NetWellness is a global, community service providing quality, unbiased health information from our partner university faculty. NetWellness is commercial-free and does not accept advertising.
Saturday, December 10, 2016
Ear, Nose, and Throat Disorders
Myringoplasty - Breathing issues after
I had a myringoplasty performed on my left ear in May of `09. Post surgery, I experienced severe breathing difficulty or the sensation of my airway swelling shut, or the sensation of not getting enough O2 into the body. This lasted for 2 days (severe). I`m not sure if I had any nerve trauma or if I had muscles twisted in the neck due to a flacid body under general anesthesia. I did have soreness and swelling on the left side extending from the ear to the base of the neck. The swelling and soreness subsided a bit within the few few months post surgery. Almost eight months later, I am still having breathing discomfort or the sensation of not getting enough O2 into the body. I`ve noticed that my neck, when leaned to my right is more pronounced on the left side than when I`m leaning to the left in comparison to the right side. Could I have had muscles twisted during the surgery causing pressure on the carotid artery or some nerve causing that sensation. Could it be that I have pressure on my airway causing this issue? I feel I cannot get enough air in at times and it is quite discomforting. Is there some sort of blockage? Was there a possible pressure problem during the surgery with the anesthesia? My ENT (who has now passed away) said he never had anyone with that problem before. I couldn`t get a solid answer as to possibly why this would happen. I went to a chiropractor to see if my skeletal body shifted a bit during the flacid anesthesia state. Couldn`t really find anything. Something is certainly different, because I know what I felt prior to my surgery and what I felt after. Any thoughts?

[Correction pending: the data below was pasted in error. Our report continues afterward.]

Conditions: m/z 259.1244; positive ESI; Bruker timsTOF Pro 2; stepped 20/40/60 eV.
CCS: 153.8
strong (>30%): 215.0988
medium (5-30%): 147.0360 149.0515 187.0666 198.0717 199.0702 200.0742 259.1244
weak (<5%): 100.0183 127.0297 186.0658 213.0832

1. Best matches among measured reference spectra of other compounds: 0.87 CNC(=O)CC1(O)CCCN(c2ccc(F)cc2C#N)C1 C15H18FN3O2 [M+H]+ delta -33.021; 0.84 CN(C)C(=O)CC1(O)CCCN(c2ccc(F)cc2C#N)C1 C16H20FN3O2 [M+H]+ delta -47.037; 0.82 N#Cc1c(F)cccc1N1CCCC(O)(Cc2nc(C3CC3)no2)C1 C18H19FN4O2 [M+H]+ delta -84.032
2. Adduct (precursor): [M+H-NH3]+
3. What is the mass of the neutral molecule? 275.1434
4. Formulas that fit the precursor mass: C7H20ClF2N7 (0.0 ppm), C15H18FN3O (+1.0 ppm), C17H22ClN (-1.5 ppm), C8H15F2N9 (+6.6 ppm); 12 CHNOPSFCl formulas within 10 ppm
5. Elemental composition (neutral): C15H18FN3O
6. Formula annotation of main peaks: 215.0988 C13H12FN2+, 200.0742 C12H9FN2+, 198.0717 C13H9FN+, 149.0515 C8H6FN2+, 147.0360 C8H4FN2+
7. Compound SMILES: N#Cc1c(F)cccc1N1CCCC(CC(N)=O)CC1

I must admit, I have not ever heard of this procedure causing this problem. It is possible that there just happens to be a coincidence, meaning this problem is not related to the surgery. I think you need to be evaluated without bringing the surgery into play.
I cannot even begin to formulate an opinion based on the few symptoms provided. Also, I would think if there is some anatomical derangement from surgery it should be present all the time. You seem to imply that this problem only bothers you occasionally now.
I believe you need to see an Ear, Nose and Throat specialist to have a complete evaluation.
Keith M Wilson, MD
Associate Professor of Otolaryngology, Director of Head and Neck Division
College of Medicine
University of Cincinnati